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The trumping of a peacock - click opera
February 2010
 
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Mon, Sep. 14th, 2009 01:26 am
The trumping of a peacock

One of the good things about being an expat is the chance to filter out all the toxic fluff your nation-of-origin clogs up its terrestrial airwaves with, yet somehow remain able (like an extraterrestrial watching The Twilight Zone) to keep in touch with the quality stuff, the stuff that seems meant for you. The UK is still capable of producing great television, and much of it is made by Jonathan Meades, the Dr Johnson of the acerbic television essay.



MeadesShrine has become a regular port of call for me on YouTube; it's a collection of all of the Raybanned one's investigations going back to the early 1990s. MeadesShrine became particularly indispensable this weekend when it posted, within hours of transmission, episode 1 of Off Kilter, the new Meades series about the architecture of Scotland, being shown on BBC 4. Meades begins in Aberdeen, a city I spent four years in, and recently revisited, an experience I found surprisingly powerful, partly for the reasons Meades details in Off Kilter: the fact that Aberdeen is so different from anywhere else in Britain, and that it's so suffused with the irreducible otherness of a vanished past.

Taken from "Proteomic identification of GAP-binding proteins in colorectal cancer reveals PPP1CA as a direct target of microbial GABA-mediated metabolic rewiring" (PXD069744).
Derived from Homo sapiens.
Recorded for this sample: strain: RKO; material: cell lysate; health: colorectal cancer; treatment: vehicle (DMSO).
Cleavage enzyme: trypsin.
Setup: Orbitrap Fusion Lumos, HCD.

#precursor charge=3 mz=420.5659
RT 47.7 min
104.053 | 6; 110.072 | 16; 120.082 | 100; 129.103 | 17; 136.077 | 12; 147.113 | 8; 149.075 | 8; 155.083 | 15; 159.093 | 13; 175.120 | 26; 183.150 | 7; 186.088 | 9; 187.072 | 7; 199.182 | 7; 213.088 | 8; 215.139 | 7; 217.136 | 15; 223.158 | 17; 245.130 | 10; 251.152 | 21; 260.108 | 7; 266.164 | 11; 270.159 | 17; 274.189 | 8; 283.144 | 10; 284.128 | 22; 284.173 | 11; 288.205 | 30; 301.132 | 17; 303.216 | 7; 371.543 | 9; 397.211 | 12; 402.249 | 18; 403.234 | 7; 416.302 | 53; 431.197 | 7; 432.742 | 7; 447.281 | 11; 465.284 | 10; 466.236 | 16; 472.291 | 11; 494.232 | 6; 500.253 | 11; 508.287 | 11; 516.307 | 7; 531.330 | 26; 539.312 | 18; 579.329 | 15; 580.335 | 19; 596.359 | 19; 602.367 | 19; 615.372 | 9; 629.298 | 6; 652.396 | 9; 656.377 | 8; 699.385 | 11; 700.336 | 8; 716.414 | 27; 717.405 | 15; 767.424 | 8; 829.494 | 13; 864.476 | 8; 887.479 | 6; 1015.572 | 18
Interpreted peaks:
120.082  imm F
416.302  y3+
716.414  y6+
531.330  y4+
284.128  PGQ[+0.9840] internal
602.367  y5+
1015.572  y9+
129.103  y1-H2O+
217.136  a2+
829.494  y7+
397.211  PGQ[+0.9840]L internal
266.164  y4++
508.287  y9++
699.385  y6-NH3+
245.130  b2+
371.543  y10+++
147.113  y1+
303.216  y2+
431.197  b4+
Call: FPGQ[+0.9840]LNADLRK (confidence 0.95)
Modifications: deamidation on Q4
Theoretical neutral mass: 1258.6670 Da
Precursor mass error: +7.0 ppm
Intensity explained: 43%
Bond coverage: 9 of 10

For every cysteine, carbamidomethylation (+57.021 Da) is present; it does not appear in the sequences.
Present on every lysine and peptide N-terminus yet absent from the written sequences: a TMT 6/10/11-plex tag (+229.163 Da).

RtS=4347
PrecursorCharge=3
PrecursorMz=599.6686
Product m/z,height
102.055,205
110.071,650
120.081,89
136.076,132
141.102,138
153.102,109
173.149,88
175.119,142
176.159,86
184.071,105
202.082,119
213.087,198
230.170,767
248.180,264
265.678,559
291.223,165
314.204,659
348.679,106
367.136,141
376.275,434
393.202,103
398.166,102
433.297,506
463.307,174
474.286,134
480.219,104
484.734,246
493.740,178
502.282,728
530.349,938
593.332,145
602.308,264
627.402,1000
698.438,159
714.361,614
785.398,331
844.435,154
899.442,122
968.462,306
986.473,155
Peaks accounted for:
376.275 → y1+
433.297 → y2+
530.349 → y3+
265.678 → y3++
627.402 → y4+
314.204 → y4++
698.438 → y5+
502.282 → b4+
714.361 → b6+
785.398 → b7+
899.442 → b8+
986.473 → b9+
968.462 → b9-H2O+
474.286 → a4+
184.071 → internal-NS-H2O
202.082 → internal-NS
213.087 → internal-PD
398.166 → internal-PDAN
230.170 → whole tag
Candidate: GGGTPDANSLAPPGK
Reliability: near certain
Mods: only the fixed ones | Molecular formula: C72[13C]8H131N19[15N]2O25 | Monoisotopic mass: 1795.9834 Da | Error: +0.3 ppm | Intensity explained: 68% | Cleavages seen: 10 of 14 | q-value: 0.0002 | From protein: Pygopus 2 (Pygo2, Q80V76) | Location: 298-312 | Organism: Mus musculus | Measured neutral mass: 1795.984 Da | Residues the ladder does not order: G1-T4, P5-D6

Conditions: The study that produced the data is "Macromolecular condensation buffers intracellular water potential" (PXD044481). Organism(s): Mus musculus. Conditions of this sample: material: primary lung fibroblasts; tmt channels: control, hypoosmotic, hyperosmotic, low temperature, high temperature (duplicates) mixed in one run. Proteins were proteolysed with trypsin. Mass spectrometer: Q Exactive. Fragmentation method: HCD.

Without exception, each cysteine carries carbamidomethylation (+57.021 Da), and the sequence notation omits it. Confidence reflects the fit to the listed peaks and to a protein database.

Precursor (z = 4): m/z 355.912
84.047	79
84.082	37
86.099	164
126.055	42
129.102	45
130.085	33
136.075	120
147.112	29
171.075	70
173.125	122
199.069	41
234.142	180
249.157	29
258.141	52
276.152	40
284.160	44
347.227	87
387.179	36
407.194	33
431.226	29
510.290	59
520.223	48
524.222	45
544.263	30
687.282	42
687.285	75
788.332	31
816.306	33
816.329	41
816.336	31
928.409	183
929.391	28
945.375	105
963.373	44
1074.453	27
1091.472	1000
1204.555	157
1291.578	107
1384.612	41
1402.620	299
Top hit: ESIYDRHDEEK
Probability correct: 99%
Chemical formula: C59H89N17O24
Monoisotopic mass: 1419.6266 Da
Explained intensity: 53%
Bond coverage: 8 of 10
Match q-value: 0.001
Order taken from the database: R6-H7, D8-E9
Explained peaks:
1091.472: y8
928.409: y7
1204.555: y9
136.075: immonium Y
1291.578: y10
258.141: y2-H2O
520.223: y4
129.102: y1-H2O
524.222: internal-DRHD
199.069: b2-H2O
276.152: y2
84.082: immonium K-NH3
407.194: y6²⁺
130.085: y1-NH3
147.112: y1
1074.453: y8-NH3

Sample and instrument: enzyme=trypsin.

My time in The Granite City was in the era of The Iron Lady, but my friends Emma and Joe were there much more recently -- right before they moved to Berlin earlier this year -- so I heard at first hand (Emma was employed by Peacock) all about the tussle between Peacock -- Aberdeen's most distinguished contemporary art space -- and oil magnate Sir Ian Wood. The sordid tale comes up 4.34 minutes into this chunk of Off Kilter:



It's worth quoting Meades' account: "There is currently a proposal to effect a wholesale transformation of Aberdeen's very core. A couple of years ago a discreet, elegant scheme was devised by Brisac Gonzalez architects to create on -- or rather in -- this slope a largely subterranean home for the Peacock visual arts centre.



"No sooner had it been granted planning permission than Sir Ian Wood, a billionaire oil tycoon with £50M to spare, countered with his grandiose vision: to cover this valley with a vast roof, and on that roof create a public space which would be a cross between "a mini Central Park and a grand Italian piazza". And beneath that roof? Wood's vision is excitingly 20th century. There'd be a car park. And a shopping mall."

Meades is not impressed: "Where does one start? With the fact that this intervention -- philanthropic or plutocratic, according to taste -- is, let us say, most unorthodox? With Peacock having lost part of its funding because its project has been put in abeyance? With the fawning of the city council and the Scottish government, and the intensely relaxed Alex Salmond's enthusiasm? With the catch in the small print -- Wood expects the rate-payers to stump up another £50M to achieve his glorious vision? Besides all this, the last thing Aberdeen needs is more shops. No, come to think of it, the last thing Aberdeen needs is an enormous car park that will merely increase the volume of traffic." (Peacock's page about the debacle is here.)